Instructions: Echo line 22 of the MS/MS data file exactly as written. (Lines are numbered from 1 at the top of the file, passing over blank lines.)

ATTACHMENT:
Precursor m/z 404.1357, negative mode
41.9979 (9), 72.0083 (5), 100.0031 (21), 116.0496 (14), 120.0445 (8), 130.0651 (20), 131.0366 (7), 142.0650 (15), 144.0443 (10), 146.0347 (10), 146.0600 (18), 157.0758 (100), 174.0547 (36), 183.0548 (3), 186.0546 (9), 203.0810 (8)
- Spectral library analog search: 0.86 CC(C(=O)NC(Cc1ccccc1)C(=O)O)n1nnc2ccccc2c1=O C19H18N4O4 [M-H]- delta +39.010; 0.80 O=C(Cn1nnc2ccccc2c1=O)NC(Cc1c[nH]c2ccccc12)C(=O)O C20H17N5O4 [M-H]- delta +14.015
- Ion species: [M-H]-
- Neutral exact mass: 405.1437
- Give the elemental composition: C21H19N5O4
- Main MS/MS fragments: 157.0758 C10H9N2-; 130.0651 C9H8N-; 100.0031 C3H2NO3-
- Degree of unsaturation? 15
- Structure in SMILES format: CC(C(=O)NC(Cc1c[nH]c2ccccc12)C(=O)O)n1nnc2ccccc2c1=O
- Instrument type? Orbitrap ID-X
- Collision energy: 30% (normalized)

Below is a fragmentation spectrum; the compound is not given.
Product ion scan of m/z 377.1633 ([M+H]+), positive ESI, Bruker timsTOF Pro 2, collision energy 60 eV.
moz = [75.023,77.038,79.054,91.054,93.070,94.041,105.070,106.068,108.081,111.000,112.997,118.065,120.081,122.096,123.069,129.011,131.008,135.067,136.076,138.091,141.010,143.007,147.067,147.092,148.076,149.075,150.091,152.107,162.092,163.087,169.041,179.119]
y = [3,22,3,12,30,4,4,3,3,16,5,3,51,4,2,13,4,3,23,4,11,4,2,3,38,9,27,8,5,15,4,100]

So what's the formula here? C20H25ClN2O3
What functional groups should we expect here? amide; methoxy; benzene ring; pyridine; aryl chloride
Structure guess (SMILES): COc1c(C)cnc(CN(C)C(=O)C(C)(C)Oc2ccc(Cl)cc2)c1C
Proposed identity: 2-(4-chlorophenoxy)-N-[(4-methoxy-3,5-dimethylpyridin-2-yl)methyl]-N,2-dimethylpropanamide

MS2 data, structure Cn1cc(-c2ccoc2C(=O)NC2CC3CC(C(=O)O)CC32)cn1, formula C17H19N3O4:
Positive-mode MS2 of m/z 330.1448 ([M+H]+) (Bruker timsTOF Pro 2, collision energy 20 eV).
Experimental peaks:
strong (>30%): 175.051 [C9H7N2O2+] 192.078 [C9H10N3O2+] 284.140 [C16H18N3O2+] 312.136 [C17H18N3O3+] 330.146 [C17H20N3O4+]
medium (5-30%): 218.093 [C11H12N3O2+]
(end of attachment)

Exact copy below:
Experimental peaks: